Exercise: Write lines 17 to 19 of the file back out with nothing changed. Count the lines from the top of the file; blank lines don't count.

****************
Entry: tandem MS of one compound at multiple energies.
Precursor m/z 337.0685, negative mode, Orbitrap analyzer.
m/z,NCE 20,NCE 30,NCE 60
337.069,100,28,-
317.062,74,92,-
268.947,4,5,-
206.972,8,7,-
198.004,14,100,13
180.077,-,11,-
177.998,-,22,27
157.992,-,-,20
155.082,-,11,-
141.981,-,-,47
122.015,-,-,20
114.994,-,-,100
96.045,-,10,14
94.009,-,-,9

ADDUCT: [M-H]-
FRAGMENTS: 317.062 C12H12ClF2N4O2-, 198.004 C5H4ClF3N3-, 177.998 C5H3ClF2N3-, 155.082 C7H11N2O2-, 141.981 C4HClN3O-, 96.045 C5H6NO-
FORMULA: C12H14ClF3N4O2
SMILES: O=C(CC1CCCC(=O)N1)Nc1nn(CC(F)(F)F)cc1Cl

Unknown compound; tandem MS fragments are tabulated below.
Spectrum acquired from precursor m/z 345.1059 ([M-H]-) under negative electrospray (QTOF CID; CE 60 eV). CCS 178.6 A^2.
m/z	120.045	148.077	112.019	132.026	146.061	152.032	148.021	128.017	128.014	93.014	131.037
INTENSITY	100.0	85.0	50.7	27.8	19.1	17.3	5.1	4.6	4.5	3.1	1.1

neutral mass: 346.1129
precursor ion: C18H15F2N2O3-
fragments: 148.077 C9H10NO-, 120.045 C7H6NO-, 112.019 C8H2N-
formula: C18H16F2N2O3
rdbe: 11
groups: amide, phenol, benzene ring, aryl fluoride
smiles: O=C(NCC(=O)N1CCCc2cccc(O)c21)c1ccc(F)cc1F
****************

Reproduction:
94.009,-,-,9

ADDUCT: [M-H]-
FRAGMENTS: 317.062 C12H12ClF2N4O2-, 198.004 C5H4ClF3N3-, 177.998 C5H3ClF2N3-, 155.082 C7H11N2O2-, 141.981 C4HClN3O-, 96.045 C5H6NO-